There are several steps involved in settling a claim involving a car accident in between the time the first letter from your attorney goes out to the other party's insurance company and you finally receive a check. One of the last steps is when you're asked to sign a waiver of liability or release of claims form.
It's important to understand how you got to this point, what this is, and what it means to you before you sign:
How did you get to this point?
Most car accident claims never make it to the stage where there's actually a lawsuit filed -- somewhere around 95% of claims settle out of court and most of those do so before there are any court filings involved. There's a very simple reason for that to happen: good economic sense.
Since the odds are very good that you wouldn't be filing your claim unless there was a strong likelihood that the other driver was at fault, he or she was probably cited -- so there's often little to dispute except exactly how injured you are and how much those injuries are worth. Filing papers with the court cost money. Depositions are expensive. Expert witnesses are expensive. Neither side of a claim really wants to go down that road if they can reach an agreement about what fair compensation looks like, given your situation.
Unless your attorney had to file a lawsuit to get the insurance company's attention or to get them to start negotiations, you don't really have a lawsuit yet -- you simply have a pending claim with the insurance company and your attorney is doing the negotiating for you (which was a smart move on your part because he or she does this for a living).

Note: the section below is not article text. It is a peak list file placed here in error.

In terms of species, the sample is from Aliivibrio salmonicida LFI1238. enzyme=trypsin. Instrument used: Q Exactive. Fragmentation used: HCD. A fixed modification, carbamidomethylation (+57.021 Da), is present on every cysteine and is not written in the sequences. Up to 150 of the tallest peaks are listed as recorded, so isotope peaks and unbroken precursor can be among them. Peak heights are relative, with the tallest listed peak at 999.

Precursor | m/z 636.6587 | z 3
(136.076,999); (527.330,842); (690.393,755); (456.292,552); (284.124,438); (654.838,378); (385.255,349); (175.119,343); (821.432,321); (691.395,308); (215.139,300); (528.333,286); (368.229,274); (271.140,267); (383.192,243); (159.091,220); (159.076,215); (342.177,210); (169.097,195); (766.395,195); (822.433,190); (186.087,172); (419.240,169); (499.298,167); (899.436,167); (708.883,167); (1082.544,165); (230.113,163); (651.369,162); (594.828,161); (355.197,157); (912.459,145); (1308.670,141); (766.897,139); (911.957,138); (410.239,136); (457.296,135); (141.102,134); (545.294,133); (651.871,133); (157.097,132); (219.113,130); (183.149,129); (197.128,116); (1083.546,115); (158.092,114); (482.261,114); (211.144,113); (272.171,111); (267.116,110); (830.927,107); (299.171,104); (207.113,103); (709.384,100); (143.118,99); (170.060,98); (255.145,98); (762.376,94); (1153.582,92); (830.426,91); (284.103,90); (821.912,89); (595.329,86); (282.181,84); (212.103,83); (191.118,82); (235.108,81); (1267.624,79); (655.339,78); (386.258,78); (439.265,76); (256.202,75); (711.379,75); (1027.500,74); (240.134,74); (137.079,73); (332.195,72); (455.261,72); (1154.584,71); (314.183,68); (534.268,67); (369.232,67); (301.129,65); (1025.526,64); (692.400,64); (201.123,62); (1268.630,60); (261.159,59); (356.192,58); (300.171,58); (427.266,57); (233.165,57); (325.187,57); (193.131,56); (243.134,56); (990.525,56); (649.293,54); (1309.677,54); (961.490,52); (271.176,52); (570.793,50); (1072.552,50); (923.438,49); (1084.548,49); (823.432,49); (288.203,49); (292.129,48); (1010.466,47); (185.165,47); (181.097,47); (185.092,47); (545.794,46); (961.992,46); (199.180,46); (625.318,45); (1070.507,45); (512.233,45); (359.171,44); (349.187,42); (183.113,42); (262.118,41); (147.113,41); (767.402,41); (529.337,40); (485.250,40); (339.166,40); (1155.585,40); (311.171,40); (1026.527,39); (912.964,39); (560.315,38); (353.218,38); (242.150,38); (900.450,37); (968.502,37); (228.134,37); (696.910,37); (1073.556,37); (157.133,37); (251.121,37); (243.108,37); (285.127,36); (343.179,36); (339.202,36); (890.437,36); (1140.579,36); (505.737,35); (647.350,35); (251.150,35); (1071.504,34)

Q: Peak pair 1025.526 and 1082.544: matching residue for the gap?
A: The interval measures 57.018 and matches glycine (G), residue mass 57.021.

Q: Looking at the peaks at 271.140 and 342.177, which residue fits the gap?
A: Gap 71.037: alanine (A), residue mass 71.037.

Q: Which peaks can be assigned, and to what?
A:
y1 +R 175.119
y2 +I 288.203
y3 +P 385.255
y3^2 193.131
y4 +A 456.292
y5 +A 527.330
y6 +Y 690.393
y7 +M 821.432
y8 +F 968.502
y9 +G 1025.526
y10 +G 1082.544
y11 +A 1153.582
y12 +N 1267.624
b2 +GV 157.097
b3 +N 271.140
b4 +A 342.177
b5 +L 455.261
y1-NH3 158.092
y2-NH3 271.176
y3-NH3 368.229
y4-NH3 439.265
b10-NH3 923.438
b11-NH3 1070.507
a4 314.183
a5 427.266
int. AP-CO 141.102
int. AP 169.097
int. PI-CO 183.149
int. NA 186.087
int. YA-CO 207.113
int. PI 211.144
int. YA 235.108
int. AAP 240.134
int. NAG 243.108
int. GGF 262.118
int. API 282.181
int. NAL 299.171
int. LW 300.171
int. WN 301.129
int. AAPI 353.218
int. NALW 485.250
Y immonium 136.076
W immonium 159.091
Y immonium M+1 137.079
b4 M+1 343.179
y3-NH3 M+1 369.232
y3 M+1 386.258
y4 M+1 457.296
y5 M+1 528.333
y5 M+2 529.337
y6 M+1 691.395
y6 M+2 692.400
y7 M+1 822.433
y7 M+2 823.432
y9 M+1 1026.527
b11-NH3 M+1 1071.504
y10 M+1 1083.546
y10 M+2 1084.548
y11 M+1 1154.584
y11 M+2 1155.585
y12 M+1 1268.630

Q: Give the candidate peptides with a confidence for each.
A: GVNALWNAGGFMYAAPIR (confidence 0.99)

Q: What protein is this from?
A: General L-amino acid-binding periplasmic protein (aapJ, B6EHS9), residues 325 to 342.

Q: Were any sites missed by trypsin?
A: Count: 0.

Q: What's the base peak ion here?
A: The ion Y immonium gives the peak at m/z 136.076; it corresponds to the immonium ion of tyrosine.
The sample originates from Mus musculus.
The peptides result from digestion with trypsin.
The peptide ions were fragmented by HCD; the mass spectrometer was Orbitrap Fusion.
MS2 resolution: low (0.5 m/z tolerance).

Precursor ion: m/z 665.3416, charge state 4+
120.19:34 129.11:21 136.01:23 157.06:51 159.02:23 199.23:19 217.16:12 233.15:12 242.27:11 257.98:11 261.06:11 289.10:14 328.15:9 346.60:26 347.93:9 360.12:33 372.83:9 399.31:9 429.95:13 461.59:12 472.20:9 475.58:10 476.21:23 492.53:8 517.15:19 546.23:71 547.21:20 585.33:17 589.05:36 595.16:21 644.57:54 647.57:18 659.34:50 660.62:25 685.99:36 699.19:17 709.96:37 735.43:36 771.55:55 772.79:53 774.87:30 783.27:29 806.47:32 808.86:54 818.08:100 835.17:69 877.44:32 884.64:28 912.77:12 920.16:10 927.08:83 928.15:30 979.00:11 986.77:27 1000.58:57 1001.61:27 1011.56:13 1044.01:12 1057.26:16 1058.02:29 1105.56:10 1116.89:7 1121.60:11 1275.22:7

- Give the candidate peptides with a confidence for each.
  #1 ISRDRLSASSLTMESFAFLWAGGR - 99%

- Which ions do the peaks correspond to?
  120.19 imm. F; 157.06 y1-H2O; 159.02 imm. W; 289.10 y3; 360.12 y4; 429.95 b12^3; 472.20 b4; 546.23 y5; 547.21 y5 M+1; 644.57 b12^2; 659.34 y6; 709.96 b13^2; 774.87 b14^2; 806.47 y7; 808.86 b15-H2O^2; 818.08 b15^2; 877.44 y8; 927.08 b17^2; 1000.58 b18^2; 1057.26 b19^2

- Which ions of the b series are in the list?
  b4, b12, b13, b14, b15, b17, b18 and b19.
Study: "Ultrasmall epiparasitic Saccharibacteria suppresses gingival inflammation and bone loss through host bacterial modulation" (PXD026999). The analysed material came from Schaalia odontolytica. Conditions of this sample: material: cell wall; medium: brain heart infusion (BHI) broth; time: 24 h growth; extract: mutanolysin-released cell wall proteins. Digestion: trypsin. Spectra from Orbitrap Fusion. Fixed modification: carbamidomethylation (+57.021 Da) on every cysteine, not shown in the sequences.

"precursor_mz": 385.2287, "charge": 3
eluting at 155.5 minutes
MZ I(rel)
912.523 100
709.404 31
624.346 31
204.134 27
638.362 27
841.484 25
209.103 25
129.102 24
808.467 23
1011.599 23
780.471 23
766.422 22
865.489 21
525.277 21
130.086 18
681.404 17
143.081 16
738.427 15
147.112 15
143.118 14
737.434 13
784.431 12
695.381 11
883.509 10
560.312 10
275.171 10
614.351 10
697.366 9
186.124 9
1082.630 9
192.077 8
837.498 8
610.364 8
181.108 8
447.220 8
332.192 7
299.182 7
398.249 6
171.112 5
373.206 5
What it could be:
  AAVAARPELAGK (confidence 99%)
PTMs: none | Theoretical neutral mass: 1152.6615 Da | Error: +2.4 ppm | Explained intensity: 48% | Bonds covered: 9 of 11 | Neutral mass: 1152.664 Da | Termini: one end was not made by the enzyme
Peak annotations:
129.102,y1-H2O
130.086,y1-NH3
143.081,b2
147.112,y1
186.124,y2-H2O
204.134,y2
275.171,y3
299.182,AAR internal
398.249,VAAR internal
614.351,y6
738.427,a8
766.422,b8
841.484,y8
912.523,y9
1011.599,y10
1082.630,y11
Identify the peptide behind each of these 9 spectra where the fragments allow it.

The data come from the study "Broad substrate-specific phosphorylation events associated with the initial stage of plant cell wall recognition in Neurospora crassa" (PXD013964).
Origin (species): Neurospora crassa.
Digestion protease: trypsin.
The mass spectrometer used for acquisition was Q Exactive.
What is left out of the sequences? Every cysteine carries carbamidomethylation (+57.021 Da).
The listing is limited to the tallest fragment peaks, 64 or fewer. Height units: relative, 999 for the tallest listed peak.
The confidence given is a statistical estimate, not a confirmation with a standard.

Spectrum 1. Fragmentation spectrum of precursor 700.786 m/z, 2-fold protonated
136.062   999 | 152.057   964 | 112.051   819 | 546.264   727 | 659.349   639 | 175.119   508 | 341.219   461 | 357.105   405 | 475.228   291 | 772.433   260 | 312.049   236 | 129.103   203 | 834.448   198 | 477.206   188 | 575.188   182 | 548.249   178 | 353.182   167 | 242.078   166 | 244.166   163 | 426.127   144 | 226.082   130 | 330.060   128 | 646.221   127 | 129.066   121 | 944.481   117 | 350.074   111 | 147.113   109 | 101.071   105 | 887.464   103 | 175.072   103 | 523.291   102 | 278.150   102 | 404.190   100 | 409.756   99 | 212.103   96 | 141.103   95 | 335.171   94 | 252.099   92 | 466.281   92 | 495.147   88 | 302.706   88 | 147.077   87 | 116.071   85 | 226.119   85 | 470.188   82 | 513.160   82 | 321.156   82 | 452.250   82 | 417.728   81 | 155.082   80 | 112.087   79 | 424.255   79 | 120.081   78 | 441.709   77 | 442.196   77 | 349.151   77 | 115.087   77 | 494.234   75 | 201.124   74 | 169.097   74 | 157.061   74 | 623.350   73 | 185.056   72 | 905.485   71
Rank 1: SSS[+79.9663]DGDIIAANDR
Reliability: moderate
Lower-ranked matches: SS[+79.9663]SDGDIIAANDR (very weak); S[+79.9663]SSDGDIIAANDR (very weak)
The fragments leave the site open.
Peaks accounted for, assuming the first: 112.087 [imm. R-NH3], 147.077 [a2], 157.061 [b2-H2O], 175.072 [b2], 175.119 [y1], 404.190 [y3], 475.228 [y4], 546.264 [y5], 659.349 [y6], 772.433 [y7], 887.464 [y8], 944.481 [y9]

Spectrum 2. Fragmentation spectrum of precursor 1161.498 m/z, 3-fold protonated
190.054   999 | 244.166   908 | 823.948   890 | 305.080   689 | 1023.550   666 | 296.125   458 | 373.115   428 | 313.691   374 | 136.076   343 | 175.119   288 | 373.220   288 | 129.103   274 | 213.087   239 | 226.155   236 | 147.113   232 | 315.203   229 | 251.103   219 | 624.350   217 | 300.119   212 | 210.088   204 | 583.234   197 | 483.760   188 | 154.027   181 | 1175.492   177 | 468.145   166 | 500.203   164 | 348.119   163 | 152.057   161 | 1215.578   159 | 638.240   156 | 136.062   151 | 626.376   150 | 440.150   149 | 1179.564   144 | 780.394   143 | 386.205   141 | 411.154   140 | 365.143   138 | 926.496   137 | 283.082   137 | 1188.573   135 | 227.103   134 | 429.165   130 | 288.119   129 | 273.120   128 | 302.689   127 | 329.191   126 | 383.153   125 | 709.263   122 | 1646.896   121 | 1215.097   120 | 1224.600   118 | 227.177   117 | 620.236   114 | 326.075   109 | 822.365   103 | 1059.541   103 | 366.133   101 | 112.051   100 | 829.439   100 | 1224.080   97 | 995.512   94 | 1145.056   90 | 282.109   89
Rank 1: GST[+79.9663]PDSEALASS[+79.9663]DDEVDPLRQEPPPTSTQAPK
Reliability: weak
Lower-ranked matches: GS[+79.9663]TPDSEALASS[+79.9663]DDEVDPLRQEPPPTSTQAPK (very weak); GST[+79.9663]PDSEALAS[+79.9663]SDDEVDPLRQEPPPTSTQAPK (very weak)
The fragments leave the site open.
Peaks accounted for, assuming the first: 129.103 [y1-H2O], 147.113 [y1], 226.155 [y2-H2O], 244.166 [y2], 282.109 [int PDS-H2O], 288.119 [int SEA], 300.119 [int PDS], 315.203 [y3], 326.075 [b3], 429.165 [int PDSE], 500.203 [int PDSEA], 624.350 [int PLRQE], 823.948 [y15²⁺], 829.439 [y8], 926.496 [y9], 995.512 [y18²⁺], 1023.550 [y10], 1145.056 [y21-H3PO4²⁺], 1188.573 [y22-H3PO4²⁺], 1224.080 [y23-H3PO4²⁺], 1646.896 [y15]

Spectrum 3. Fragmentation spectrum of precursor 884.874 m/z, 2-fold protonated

Getting to this point means that your attorney and the insurance company have agreed that your claim is probably worth a certain amount of money. That's the figure you're agreeing to take unless you really feel that you should get more money and insist on trying to get more -- which may mean a trial, a lot of time and expense, and the risk of losing.
What exactly is this agreement and what does it mean for you?
A waiver of liability or release of claims form is basically the same thing -- an agreement that you will accept the money offered in compensation for your injuries as payment in full. You won't ask for more later. If you find out, a year from now, that you actually have permanent nerve damage in your neck that the doctors' missed earlier, you can't come back and sue for more money because you've given up that right. That makes it important to be reasonably sure you don't have any unhealed injuries before you sign.
It's also important to understand that the figure you are agreeing to isn't the dollar amount that you're going to receive -- it has to be split with your attorney for his or her work on your behalf. Some of it may also have to go toward paying back your doctors' bills or other expenses. It's important to ask your attorney exactly what dollar amount you'll receive in the end so that you understand what you're agreeing to accept -- before you sign.
For more information about car accident claims and the entire process, talk to a law office like Alexander Law Firm today.